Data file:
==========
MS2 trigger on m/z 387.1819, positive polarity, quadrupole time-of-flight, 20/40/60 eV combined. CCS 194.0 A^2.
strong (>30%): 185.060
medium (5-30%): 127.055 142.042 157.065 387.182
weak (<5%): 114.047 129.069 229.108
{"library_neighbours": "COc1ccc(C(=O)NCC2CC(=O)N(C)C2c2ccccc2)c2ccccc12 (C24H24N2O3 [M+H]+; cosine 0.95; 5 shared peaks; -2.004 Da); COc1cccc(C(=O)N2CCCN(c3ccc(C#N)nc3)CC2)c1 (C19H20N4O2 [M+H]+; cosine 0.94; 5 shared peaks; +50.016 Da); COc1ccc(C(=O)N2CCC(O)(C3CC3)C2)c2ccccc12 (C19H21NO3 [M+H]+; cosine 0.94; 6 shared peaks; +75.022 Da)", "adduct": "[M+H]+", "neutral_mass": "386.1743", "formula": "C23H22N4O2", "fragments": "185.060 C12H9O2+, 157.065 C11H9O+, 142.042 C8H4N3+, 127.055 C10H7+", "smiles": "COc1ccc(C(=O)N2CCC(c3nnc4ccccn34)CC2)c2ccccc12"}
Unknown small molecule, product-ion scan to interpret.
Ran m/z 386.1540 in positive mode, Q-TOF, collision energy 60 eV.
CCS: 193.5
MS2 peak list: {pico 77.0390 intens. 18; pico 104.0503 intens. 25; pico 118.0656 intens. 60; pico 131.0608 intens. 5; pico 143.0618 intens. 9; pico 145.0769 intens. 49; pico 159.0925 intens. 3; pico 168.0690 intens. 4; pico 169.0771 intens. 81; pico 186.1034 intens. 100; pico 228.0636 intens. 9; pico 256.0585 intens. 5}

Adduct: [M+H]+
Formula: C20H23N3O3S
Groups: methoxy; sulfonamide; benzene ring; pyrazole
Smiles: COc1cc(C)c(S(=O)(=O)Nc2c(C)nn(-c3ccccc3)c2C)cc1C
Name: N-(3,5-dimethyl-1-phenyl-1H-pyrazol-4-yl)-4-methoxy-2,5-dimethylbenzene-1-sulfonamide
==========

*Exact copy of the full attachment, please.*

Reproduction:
MS2 trigger on m/z 387.1819, positive polarity, quadrupole time-of-flight, 20/40/60 eV combined. CCS 194.0 A^2.
strong (>30%): 185.060
medium (5-30%): 127.055 142.042 157.065 387.182
weak (<5%): 114.047 129.069 229.108
{"library_neighbours": "COc1ccc(C(=O)NCC2CC(=O)N(C)C2c2ccccc2)c2ccccc12 (C24H24N2O3 [M+H]+; cosine 0.95; 5 shared peaks; -2.004 Da); COc1cccc(C(=O)N2CCCN(c3ccc(C#N)nc3)CC2)c1 (C19H20N4O2 [M+H]+; cosine 0.94; 5 shared peaks; +50.016 Da); COc1ccc(C(=O)N2CCC(O)(C3CC3)C2)c2ccccc12 (C19H21NO3 [M+H]+; cosine 0.94; 6 shared peaks; +75.022 Da)", "adduct": "[M+H]+", "neutral_mass": "386.1743", "formula": "C23H22N4O2", "fragments": "185.060 C12H9O2+, 157.065 C11H9O+, 142.042 C8H4N3+, 127.055 C10H7+", "smiles": "COc1ccc(C(=O)N2CCC(c3nnc4ccccn34)CC2)c2ccccc12"}
Unknown small molecule, product-ion scan to interpret.
Ran m/z 386.1540 in positive mode, Q-TOF, collision energy 60 eV.
CCS: 193.5
MS2 peak list: {pico 77.0390 intens. 18; pico 104.0503 intens. 25; pico 118.0656 intens. 60; pico 131.0608 intens. 5; pico 143.0618 intens. 9; pico 145.0769 intens. 49; pico 159.0925 intens. 3; pico 168.0690 intens. 4; pico 169.0771 intens. 81; pico 186.1034 intens. 100; pico 228.0636 intens. 9; pico 256.0585 intens. 5}

Adduct: [M+H]+
Formula: C20H23N3O3S
Groups: methoxy; sulfonamide; benzene ring; pyrazole
Smiles: COc1cc(C)c(S(=O)(=O)Nc2c(C)nn(-c3ccccc3)c2C)cc1C
Name: N-(3,5-dimethyl-1-phenyl-1H-pyrazol-4-yl)-4-methoxy-2,5-dimethylbenzene-1-sulfonamide